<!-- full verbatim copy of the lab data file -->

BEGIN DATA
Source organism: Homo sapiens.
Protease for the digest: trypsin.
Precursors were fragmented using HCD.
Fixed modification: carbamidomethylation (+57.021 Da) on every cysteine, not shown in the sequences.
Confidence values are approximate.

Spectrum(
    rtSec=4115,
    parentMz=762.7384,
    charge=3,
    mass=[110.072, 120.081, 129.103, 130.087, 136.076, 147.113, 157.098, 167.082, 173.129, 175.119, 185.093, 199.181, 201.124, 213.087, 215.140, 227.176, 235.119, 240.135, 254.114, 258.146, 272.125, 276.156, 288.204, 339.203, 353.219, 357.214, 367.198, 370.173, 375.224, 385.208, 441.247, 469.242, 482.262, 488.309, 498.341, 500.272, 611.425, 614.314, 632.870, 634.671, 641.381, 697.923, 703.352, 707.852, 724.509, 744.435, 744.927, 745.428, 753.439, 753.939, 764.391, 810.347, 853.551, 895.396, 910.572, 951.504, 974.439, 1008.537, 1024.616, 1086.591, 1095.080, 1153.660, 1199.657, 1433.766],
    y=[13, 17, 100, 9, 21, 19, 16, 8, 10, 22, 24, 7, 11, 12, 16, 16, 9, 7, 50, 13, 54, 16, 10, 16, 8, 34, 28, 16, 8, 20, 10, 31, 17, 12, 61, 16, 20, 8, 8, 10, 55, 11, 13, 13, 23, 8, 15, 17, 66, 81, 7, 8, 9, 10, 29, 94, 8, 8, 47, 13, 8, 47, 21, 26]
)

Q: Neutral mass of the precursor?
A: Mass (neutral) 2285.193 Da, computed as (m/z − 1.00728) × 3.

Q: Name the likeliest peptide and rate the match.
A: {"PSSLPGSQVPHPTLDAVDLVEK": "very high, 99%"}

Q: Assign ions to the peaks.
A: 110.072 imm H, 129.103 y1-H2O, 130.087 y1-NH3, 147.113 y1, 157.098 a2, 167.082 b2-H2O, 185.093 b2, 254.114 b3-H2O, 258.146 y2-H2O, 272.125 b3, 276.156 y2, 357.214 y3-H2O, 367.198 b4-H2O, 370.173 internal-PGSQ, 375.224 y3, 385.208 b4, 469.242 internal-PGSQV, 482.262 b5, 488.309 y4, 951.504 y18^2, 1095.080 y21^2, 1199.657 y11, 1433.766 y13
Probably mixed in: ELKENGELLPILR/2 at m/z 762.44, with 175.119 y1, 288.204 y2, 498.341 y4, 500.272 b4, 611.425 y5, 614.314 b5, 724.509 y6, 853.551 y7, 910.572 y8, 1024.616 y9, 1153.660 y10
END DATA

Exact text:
Source organism: Homo sapiens.
Protease for the digest: trypsin.
Precursors were fragmented using HCD.
Fixed modification: carbamidomethylation (+57.021 Da) on every cysteine, not shown in the sequences.
Confidence values are approximate.

Spectrum(
    rtSec=4115,
    parentMz=762.7384,
    charge=3,
    mass=[110.072, 120.081, 129.103, 130.087, 136.076, 147.113, 157.098, 167.082, 173.129, 175.119, 185.093, 199.181, 201.124, 213.087, 215.140, 227.176, 235.119, 240.135, 254.114, 258.146, 272.125, 276.156, 288.204, 339.203, 353.219, 357.214, 367.198, 370.173, 375.224, 385.208, 441.247, 469.242, 482.262, 488.309, 498.341, 500.272, 611.425, 614.314, 632.870, 634.671, 641.381, 697.923, 703.352, 707.852, 724.509, 744.435, 744.927, 745.428, 753.439, 753.939, 764.391, 810.347, 853.551, 895.396, 910.572, 951.504, 974.439, 1008.537, 1024.616, 1086.591, 1095.080, 1153.660, 1199.657, 1433.766],
    y=[13, 17, 100, 9, 21, 19, 16, 8, 10, 22, 24, 7, 11, 12, 16, 16, 9, 7, 50, 13, 54, 16, 10, 16, 8, 34, 28, 16, 8, 20, 10, 31, 17, 12, 61, 16, 20, 8, 8, 10, 55, 11, 13, 13, 23, 8, 15, 17, 66, 81, 7, 8, 9, 10, 29, 94, 8, 8, 47, 13, 8, 47, 21, 26]
)

Q: Neutral mass of the precursor?
A: Mass (neutral) 2285.193 Da, computed as (m/z − 1.00728) × 3.

Q: Name the likeliest peptide and rate the match.
A: {"PSSLPGSQVPHPTLDAVDLVEK": "very high, 99%"}

Q: Assign ions to the peaks.
A: 110.072 imm H, 129.103 y1-H2O, 130.087 y1-NH3, 147.113 y1, 157.098 a2, 167.082 b2-H2O, 185.093 b2, 254.114 b3-H2O, 258.146 y2-H2O, 272.125 b3, 276.156 y2, 357.214 y3-H2O, 367.198 b4-H2O, 370.173 internal-PGSQ, 375.224 y3, 385.208 b4, 469.242 internal-PGSQV, 482.262 b5, 488.309 y4, 951.504 y18^2, 1095.080 y21^2, 1199.657 y11, 1433.766 y13
Probably mixed in: ELKENGELLPILR/2 at m/z 762.44, with 175.119 y1, 288.204 y2, 498.341 y4, 500.272 b4, 611.425 y5, 614.314 b5, 724.509 y6, 853.551 y7, 910.572 y8, 1024.616 y9, 1153.660 y10